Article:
The metabolic alterations in heart metabolism caused by diseases lead to alterations in metabolites profiles as described previously. For instance, quantification of branched-chain amino acids and its' oxidized metabolites in the plasma can give insights of cardiac pathophysiology [8]. The gut microbiota plays an important role in different heart diseases, in this context, another interesting application of metabolomics is the analysis of circulatory metabolites from bacterial activities [9]. Atherosclerosis is a major risk for heart complications, however, the identification of atherosclerotic plaques by imaging techniques are costly. In this regard, the quantification of trimethylamine-N-oxide (TMAO) represents an interesting biomarker for risk of myocardial infarction risk and stroke. Furthermore, the inhibition of the TMAO generation, by targeting gut microbial production, might serve as a potential therapeutic method for the treatment of cardiometabolic diseases [10].

Conclusion and Perspectives

Metabolomics is a growing field and its applications is promoting great progress in both basis science and clinical application. Regarding metabolomics methodology, an impressive development has been done in the last decade and some point such databases are still improving. It is believed that in a near future metabolomics will be part of daily diagnostics and prognostics for cardiac diseases as well as many other specialties. In this regard,medical professionals must learn about data mining, chemical analysis of mass spectrometry and bioinformatics, in order to apply metabolomics in preventive and personalized medicine.

References

  1. Beckonert O, Keun HC, Ebbels TM, Bundy J, Holmes E, et al. (2007) Metabolic profiling, metabolomic and metabonomic procedures for NMR spectroscopy of urine, plasma, serum and tissue extracts. Nat Protoc 2(11): 2692-2703.
  2. Nicholson JK, Holmes E, Kinross JM, Darzi AW, Takats Z, et al. (2012) Metabolic phenotyping in clinical and surgical environments. Nature 491(7424): 384-392.
  3. Scalbert A, Brennan L, Fiehn O, Hankemeier T, Kristal BS, et al. (2009) Mass-spectrometry-based metabolomics: limitations and recommendations for future progress with particular focus on nutrition research. Metabolomics 5(4): 435-458.
  4. Zhou B, Xiao JF, Tuli L, Ressom HW (2012) LC-MS-based metabolomics. Mol Biosyst 8(2): 470-481.
  5. Giavalisco P, Kohl K, Hummel J, Seiwert B, Willmitzer L (2009) 13C isotope-labeled metabolomes allowing for improved compound annotation and relative quantification in liquid chromatography-mass spectrometry-based metabolomic research. Anal Chem 81(15): 65466551.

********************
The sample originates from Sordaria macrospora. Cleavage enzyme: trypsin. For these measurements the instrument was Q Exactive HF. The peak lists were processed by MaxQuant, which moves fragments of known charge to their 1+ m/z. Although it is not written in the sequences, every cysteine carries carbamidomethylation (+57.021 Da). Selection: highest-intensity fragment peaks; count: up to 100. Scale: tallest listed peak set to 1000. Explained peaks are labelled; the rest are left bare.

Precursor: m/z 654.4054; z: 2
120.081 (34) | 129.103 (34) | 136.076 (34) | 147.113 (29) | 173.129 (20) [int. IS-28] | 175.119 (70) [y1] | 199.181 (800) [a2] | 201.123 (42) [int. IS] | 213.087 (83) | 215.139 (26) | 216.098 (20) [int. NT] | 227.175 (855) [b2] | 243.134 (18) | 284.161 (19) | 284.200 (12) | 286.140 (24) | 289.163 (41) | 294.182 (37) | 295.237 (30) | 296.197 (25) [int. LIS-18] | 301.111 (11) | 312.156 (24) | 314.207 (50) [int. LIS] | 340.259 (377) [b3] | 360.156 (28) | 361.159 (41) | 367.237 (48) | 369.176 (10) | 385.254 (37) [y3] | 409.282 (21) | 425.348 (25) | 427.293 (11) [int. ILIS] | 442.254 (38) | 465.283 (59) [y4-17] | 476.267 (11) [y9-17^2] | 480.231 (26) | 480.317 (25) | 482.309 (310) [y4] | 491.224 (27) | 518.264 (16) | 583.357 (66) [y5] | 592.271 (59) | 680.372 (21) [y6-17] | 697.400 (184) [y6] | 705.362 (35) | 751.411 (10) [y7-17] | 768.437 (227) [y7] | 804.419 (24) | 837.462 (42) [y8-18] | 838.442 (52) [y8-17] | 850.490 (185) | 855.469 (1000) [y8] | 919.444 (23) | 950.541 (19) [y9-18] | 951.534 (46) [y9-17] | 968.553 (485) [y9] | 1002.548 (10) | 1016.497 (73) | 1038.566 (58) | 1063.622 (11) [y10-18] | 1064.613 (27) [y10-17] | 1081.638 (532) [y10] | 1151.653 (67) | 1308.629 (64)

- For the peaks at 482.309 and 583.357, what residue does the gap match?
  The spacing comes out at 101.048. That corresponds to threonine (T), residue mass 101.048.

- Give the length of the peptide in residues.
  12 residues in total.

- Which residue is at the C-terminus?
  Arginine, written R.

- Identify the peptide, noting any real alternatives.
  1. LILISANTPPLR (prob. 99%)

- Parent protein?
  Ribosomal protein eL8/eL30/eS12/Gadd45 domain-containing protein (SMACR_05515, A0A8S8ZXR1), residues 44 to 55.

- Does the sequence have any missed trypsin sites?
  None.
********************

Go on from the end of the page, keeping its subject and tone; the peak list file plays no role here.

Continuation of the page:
6. Emwas AH (2015) The strengths and weaknesses of NMR spectroscopy and mass spectrometry with particular focus on metabolomics research. Methods Mol Biol 1277: 161-193.
  7. Markley JL, Bruschweiler R, Edison AS, Eghbalnia HR, Powers R, et al. (2017) The future of NMR-based metabolomics. Curr Opin Biotechnol 43: 34-40.
  8. Yang RY, Wang SM, Sun L, Liu JM, Li HX, et al. (2015) Association of branched-chain amino acids with coronary artery disease: A matched- pair case-control study. Nutr Metab Cardiovasc Dis 25(10): 937-942.
  9. Tang WH, Hazen SL (2014) The contributory role of gut microbiota in cardiovascular disease. J Clin Invest 124(10): 4204-4211.
  10. Wang Z, Roberts AB, Buffa JA, Levison BS, Zhu W, et al. (2015) Non-lethal inhibition of gut microbial trimethylamine production for the treatment of atherosclerosis. Cell 163(7): 1585-1595.

© 2018 Gustavo Monnerat. This is an open access article distributed under the terms of the Creative Commons Attribution License , which permits unrestricted use, distribution, and build upon your work non-commercially.

About Crimson

We at Crimson Publishing are a group of people with a combined passion for science and research, who wants to bring to the world a unified platform where all scientific know-how is available read more...

Leave a comment

Contact Info

  • Crimson Publishers, LLC
  • 555 Madison Avenue, 5th floor
  •     New York, NY 10022, USA
  • +1 (929) 600-8049
  • +1 (929) 447-1137
  • info@crimsonpublishers.com
  • www.crimsonpublishers.com